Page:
Samuel Colt’s Patent of the Multi-Shot Revolver in 1836

Colt Holster Model Paterson Revolver No. 5 / Photo by Hmaag, Wikimedia Commons

At the time period of Samuel Colt’s patent, the United States was on the verge of starting to expand its western boundaries.

Before the invention of the multi-shot revolver, there were only single-shot muskets and hand guns. The main issue with a single-shot weapon is the time it takes to reload. It took twenty seconds to reload a single-shot flint lock firearm. In that time Indians, for instance, could shoot up to six arrows (Kinard 66). Soldiers in the heat of battle were left vulnerable while they took time to reload. Samuel Colt’s successful patent on the six-shot revolver revolutionized the firearms industry. Colt did not invent the revolver but improved upon the design by making it a multi-shot weapon. The multi-shot revolver made it possible to fire six times before the weapon needed to be reloaded. This could save not only time, but soldiers’ lives while they were in battle (Kinard 65-66).

Samuel Colt was born in Hartford, Connecticut in 1814 and was always fascinated with weapons and explosives. Being an American entrepreneur, Colt was looking for ways to make money off of his interests. Colt came up with his patent idea while studying navigation at sea (Kinard 63). He was fixated by how a ship’s wheel rotates and could also be locked into one position. Being an innovator, Colt brought some of his ideas to life by carving the components of his patent out of wood (Kinard 63). After working and saving, he had enough money to perfect his idea and employ gunsmiths to make prototypes. Colt then opened up a firearms manufacturing factory in Patterson, New Jersey, in 1836 ( There he worked on a design for a pistol that would utilize a cylinder and could be preloaded with six shots instead of one. 

On February 25,1836, Samuel Colt submitted an application to the United States Patent Office detailing his new invention (Colt). He wanted a patent in order to safeguard the design from his rivals. Not only did he safeguard his design from rival firearms manufactures, but he also protected his own interests by taking the patent out in his personal name instead of his company, Colt’s Patent Fire-Arms Manufacturing Company (Munz). Colt’s petition carefully detailed each of the components used in the new revolver and explained exactly how they operated throughout the firing processes. He wanted to make sure that the examiners at the patent office had no issues understanding what his patent was about and why it was a new and original design.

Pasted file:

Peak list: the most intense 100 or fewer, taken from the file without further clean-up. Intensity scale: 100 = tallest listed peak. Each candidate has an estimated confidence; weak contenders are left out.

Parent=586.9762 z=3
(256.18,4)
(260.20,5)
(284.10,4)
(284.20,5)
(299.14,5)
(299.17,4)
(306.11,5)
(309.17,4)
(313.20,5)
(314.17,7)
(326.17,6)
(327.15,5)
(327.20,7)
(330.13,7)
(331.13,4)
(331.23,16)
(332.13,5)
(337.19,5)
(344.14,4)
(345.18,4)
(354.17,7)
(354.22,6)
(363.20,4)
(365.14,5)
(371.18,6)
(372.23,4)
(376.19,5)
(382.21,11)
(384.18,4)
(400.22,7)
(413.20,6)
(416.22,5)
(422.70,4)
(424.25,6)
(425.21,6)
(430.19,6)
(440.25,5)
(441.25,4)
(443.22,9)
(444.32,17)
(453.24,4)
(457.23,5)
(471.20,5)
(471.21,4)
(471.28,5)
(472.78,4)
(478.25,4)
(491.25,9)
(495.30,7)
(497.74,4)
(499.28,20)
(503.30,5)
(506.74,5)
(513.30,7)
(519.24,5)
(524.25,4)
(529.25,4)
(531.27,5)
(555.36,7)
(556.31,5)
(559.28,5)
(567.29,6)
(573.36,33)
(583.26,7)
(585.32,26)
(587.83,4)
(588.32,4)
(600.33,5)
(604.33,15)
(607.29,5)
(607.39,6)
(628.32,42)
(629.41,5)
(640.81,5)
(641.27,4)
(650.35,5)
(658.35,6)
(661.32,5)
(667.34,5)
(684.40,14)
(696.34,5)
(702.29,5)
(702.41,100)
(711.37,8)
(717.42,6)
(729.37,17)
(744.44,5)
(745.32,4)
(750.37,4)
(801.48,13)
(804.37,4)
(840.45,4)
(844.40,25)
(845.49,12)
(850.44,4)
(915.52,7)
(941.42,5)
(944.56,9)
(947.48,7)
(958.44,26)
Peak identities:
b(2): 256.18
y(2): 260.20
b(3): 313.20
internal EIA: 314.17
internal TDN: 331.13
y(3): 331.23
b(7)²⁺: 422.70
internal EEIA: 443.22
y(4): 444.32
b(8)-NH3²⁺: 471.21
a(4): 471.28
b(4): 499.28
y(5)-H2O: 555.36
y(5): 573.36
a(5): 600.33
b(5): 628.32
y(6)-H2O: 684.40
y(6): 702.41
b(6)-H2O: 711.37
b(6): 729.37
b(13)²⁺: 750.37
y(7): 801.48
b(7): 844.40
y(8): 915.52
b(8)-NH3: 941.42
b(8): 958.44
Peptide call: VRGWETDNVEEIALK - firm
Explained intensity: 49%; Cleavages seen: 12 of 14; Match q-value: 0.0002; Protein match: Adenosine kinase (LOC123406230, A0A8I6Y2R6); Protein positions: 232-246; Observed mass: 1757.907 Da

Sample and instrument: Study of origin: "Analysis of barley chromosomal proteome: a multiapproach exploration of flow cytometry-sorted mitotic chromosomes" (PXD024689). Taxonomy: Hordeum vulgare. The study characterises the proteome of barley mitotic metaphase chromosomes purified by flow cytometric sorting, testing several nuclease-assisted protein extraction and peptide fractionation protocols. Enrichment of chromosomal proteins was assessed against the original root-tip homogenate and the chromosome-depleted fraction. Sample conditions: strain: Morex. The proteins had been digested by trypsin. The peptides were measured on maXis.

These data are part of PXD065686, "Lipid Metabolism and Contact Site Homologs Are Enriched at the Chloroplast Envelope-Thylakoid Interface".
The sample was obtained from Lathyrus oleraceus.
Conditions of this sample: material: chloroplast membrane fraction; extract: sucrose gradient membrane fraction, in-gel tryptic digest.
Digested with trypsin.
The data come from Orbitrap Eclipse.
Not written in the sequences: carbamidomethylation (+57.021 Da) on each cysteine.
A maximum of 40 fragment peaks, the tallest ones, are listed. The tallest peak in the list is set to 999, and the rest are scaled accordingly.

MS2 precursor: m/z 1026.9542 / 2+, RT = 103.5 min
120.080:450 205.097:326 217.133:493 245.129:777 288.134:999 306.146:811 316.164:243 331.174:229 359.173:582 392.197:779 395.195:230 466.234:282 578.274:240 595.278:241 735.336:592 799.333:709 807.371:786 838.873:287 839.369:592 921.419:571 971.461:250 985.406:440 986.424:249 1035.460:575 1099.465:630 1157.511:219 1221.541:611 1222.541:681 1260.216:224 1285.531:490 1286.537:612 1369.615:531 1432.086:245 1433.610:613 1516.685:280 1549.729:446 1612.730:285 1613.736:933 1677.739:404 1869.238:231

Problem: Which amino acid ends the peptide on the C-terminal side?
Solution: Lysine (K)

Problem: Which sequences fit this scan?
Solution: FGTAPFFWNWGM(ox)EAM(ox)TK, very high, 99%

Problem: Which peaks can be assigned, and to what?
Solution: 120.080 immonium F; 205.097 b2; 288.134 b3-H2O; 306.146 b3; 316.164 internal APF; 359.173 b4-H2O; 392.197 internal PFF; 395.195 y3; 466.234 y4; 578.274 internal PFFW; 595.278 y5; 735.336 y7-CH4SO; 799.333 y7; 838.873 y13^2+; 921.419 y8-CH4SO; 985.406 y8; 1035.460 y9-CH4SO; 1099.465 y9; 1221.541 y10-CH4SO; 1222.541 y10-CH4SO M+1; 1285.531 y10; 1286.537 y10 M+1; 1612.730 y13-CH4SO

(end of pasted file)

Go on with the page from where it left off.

Portrait of Col. Samuel Colt, engraving by George Catlin after a painting by Charles Loring Elliott (Wadsworth Atheneum), Hartford. / Wikimedia Commons

Samuel Colt’s patent application is seven pages long with three of those pages being drawings showing the breakdown of the specific components used in the new firearm. The patent application is extremely technical in the description of each component used and the material that it is made from. The way the firearm operates can easily be broken down into four steps.

  • A metal hammer is drawn back on a pivot point.
  • Projected from the hammer, there is a pin that locks the cylinder in place so it aligns the barrel with the respective chamber.
  • As the trigger is pulled, a catch from the hammer pushes a spring mechanism forward.
  • As the spring hits the percussion cap, it pushes it into a tube where it ignites the gunpowder and the explosion discharges the load out of the barrel (Ikenson 86).

Colt outlined the advantages of his design to the Patent Office.  Besides being multi-shot, the revolver used percussion caps instead of the flintlock’s that were used in the single shot muzzleloaders. Flintlocks were very susceptible to moisture whereas the percussion caps were more tolerant of moisture (Kinard 65). His firearm used a rotating cylinder that would turn and lock with the caps at the end of the cylinder itself. This kept the smoke of the powder and the exploding cap separate from the rest of the loads in the other chambers of the cylinder. There is a connecting rod between the hammer and trigger to rotate the cylinder to the prospective chamber. When the hammer would strike the cap, the recoil was minimal so the firearm was able to be held steady for better accuracy. The gun can be fired as fast as the hammer can be pulled back and the trigger pulled (Ikenson 85). 

At the time period of Samuel Colt’s patent, the United States was on the verge of starting to expand its western boundaries. Wars were inevitable when the United States tried to force its way onto lands that were inhabited by Indians for many years (Kinard 67). Colt saw that there was a need for improved weapons and geared his new design toward the military (Kinard 66). The improvements Colt made were of great advantage to soldiers and settlers that were exploring new lands.


Originally published by The History Engine, Digital Scholarship Lab, The University of Richmond, free and open access, republished for educational, non-commercial purposes.